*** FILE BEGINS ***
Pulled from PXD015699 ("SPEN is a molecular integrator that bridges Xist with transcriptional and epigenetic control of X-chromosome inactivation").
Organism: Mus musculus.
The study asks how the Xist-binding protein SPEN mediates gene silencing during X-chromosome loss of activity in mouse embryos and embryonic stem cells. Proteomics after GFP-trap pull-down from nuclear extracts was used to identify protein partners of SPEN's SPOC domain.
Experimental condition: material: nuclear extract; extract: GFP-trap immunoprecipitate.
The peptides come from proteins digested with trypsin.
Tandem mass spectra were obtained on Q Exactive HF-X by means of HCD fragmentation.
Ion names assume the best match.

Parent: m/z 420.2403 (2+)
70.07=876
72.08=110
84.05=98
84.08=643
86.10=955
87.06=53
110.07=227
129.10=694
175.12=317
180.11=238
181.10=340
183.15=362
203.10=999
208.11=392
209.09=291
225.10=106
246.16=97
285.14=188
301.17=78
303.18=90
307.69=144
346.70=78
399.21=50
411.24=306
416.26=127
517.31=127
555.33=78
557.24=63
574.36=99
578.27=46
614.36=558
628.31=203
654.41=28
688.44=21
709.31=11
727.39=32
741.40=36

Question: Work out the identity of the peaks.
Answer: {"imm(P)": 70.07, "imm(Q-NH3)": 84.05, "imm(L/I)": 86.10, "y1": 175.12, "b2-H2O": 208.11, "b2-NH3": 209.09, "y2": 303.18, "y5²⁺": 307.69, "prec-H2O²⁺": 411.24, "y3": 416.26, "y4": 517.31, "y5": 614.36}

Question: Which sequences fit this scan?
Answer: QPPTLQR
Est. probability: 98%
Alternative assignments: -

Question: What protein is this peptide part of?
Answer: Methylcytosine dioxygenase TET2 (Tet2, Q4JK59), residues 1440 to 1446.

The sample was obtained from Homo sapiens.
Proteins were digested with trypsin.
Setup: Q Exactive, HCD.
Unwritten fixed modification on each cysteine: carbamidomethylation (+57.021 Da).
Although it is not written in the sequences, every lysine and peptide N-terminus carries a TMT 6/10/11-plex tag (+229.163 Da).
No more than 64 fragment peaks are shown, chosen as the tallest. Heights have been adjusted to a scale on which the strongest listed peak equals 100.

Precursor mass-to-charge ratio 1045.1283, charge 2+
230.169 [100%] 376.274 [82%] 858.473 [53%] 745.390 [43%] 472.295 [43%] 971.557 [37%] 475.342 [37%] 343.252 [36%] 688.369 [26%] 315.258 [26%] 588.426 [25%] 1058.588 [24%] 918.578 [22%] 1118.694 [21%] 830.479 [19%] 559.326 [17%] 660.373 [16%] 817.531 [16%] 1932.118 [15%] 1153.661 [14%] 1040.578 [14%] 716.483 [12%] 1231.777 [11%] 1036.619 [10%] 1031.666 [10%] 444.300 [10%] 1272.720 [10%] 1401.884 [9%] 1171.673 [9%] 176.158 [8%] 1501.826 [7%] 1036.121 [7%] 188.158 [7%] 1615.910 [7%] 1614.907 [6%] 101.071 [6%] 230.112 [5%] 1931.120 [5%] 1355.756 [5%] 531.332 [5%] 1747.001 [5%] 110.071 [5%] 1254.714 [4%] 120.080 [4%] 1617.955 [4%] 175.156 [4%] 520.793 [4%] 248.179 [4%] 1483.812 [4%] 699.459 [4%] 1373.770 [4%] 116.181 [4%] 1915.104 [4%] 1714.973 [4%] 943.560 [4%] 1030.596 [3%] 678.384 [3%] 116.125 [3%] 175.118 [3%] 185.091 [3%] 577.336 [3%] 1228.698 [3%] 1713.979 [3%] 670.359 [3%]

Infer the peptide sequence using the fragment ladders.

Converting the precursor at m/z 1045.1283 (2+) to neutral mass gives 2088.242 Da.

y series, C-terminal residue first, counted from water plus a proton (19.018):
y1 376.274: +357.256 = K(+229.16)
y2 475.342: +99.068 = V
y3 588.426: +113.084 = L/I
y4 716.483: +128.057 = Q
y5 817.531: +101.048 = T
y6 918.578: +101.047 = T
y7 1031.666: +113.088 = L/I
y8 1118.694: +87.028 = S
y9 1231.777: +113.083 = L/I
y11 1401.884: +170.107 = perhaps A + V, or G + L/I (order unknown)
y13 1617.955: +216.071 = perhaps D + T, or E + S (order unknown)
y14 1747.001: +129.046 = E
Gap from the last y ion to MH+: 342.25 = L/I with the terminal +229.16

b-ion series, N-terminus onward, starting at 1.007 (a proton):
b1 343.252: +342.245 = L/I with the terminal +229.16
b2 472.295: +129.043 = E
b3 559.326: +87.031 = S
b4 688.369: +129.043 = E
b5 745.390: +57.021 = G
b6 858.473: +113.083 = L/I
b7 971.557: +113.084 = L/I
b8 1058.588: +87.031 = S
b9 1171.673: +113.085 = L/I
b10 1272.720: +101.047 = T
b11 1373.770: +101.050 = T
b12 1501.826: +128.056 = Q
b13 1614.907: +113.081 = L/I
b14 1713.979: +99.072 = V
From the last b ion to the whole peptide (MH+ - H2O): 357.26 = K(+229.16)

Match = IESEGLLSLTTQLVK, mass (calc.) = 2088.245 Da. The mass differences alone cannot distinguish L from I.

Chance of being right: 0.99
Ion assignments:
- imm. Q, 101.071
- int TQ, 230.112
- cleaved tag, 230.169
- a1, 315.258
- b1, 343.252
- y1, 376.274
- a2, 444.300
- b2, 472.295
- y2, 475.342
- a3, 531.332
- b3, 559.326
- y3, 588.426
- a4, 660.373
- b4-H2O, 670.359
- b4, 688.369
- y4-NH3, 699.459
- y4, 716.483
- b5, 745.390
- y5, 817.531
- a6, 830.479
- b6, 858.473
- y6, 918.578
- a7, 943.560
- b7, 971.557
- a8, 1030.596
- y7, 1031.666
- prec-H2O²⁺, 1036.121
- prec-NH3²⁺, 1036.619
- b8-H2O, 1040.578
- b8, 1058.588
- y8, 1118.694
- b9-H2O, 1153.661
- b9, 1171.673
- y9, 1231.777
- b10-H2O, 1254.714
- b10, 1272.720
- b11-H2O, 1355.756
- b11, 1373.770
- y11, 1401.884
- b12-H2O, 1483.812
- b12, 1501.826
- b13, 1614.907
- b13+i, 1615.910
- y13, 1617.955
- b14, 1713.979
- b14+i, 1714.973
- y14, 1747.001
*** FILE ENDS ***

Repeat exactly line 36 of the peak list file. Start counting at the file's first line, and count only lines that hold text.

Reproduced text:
557.24=63